We’ve looked at the application process, the cover note, competency based interviews, brushing up on your project management knowledge and looking after your information so far in this series of Project Management Recruitment Ideas. This week we turn to the job interview. Most people will tell you that it’s OK to feel slightly nervous when you’re going to attend an interview, after all, if you didn’t feel some nerves you wouldn’t be human. This post is all about making sure the nerves don’t get the better of you and more importantly how you can prepare to make sure you perform well in your project management interview.
So you have received the news that you have been selected for an interview, congratulations your hard work has paid off. Now you must turn your attention to making sure you are fully prepared for the interview. If you found this new opportunity through a recruitment agent or direct with the employer, you need to ensure you have the right information before planning for your interview.
- Do you have the current job description and advertisement for the position you are being interviewed for? If not, make sure you receive this (you really can’t plan at all if this information is not forthcoming!)
- Do you have the interviewers names and job titles? It’s common sense that you have some idea of who you will be meeting
- Have you been told what kind of interview it will be? Informal, straightforward Q&A, competency based, presentation required?
- Do you know where you’re going? Not just the location of the office but where on site it might be (especially if you’re meeting at a place like a hospital or campus)
- Is there any other material available that tells you more about the project or the reasons for the project in the first place? Often with public sector projects there will be whitepapers and websites available that give this detail.
All these initial details allow you to start planning for the interview and the more planning you do, less is left to chance and when “chance” is taken care of, there is less reason to feel nervous about the interview.
So you have the job specification and a little detail about the background of the organisation and the project, couple that with the interviewer’s names it’s time to hit the web to see what other information you can find that will help in your planning. Searches for press releases, information available other than from the corporate website will help you build a more rounded picture and also impress the interviewer’s with your research and planning. You can look for the interviewer’s names (they will probably be on LinkedIn or similar websites) and gain a better understanding of where they have come from and how their career has progressed. If there is something on the job specification which is very specific to the organisation or a specific industry sector, make sure you do your research and find those jargon and acronyms busters. You may need to extend your searches if the project is about new technologies or services.
After getting a better picture of who you are meeting, what the project is about and what they are looking for; it’s time to pay attention to the job description in a little more detail. The objective of the job description is obviously for the organisation to lay out exactly what they’re looking for in the person; the tasks and activities you will be expected to be able to perform, the personal specification or softer skills you will be expected to exhibit, the overall objective of why this role is needed and what outcomes are required from hiring someone in this position.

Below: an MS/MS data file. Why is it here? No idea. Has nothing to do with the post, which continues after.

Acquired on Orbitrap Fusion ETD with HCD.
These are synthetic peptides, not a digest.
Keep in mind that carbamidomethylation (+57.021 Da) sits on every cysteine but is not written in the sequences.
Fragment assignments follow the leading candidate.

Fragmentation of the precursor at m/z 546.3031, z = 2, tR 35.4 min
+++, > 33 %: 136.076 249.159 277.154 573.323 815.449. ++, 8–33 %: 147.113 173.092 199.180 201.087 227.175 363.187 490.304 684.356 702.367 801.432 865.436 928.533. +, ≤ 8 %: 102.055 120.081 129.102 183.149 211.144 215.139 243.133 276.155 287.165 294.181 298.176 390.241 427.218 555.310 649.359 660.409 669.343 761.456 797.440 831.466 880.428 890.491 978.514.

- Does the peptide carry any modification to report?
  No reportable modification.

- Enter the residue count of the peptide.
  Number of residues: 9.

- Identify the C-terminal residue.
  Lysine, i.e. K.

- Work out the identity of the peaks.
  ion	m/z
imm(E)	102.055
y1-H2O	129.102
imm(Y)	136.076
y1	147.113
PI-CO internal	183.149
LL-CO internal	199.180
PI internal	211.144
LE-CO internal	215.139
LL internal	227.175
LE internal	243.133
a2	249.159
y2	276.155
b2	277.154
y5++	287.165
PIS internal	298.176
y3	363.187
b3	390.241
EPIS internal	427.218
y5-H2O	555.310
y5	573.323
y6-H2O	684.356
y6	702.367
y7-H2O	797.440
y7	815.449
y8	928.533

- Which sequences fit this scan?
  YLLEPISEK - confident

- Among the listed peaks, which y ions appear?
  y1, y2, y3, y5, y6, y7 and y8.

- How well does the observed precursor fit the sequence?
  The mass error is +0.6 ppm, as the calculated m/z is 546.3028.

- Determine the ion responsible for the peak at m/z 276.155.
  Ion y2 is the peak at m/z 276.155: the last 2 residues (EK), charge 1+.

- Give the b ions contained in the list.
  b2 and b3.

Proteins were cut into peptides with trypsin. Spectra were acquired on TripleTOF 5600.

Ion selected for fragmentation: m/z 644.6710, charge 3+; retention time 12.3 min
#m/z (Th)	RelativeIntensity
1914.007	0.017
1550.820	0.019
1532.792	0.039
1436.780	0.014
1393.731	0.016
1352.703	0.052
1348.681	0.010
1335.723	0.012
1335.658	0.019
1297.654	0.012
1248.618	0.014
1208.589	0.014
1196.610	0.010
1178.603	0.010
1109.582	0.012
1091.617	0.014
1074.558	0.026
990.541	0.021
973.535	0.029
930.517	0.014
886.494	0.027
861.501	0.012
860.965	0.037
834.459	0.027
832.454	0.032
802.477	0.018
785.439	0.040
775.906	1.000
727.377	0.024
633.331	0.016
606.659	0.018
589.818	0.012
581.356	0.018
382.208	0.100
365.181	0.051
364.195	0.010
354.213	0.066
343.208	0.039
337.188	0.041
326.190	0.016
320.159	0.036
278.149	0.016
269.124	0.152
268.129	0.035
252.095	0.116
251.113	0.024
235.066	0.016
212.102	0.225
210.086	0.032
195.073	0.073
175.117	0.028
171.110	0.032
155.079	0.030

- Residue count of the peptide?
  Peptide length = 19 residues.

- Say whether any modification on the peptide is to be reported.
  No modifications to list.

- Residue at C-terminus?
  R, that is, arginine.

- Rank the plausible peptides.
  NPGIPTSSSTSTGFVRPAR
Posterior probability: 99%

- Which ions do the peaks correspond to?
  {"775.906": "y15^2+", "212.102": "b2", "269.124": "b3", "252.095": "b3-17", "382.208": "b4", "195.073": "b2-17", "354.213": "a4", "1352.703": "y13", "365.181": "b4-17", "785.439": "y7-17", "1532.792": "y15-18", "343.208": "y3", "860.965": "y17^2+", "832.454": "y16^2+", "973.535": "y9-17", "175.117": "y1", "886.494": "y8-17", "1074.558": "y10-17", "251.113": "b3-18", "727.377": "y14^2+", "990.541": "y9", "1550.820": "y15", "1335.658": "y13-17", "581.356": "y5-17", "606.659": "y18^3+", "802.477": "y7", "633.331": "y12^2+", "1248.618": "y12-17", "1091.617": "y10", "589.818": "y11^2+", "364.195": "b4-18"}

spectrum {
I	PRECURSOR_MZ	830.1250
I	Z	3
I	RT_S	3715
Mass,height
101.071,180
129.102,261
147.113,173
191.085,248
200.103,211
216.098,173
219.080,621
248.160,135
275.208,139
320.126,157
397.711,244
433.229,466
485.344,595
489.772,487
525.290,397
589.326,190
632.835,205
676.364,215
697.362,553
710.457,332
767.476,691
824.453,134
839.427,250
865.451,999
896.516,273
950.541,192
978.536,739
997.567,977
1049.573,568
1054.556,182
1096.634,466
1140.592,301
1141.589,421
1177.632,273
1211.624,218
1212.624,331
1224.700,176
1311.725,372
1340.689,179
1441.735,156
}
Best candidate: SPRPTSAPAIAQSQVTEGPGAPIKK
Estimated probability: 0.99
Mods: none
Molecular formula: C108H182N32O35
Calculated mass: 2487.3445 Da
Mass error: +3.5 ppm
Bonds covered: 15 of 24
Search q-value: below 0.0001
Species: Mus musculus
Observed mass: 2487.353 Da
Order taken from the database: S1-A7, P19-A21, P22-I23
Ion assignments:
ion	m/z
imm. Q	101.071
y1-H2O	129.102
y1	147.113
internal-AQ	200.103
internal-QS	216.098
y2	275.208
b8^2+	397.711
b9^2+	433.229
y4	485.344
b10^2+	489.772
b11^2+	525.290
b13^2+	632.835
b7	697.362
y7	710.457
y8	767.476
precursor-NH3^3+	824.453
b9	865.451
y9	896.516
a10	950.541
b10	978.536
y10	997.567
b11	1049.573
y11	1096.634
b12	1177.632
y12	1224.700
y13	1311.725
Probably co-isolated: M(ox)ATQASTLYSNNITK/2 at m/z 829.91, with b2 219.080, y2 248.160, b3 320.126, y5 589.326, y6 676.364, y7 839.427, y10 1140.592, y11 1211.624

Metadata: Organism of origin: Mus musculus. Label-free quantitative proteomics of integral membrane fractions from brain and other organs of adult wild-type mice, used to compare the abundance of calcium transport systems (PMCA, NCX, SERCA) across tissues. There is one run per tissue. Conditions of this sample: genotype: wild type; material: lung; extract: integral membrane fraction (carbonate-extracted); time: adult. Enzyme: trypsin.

To make sure you have planned effectively with the job specification I suggest that you take a blank sheet of paper and draw a line right down the middle. With the job specification take each sentence and bullet point in turn and make a note of each on one side of the paper. With your own thoughts and with your CV to hand, making a note in the opposite side of the column, against each point in turn. For example;
This is a perfect technique to use when trying to collect your thoughts about a role you are being interviewed for, it allows you to not only really understand that job specification inside and out but also allows you to think about perfect examples that really demonstrate you at your best. The trick of course is how to remember this in the interview itself. Well, after you have done this exercise you will find that you have six or seven examples that really touch on several of the points in the job specification. If you can remember six or seven examples, you will find that questions you receive in the interview itself can be answered using one of the examples. This way you ensure that your interview answers don’t keep mentioning the same project over and over and remain fresh and interesting.
I’ve been giving this advice for over eight years to project management professionals; it’s an excellent way to feel in control of the interview process, and the more you feel in control, the less nerves affect your performance.
Part 2 of Project Management Recruitment Ideas – The Job Interview is now available and in that we will looked at project management interview questions to fit the type of interview you are attending.
*If you have a project management interview coming up and would like 1-2-1 advice in getting prepared, see the project management career clinics from Arras People**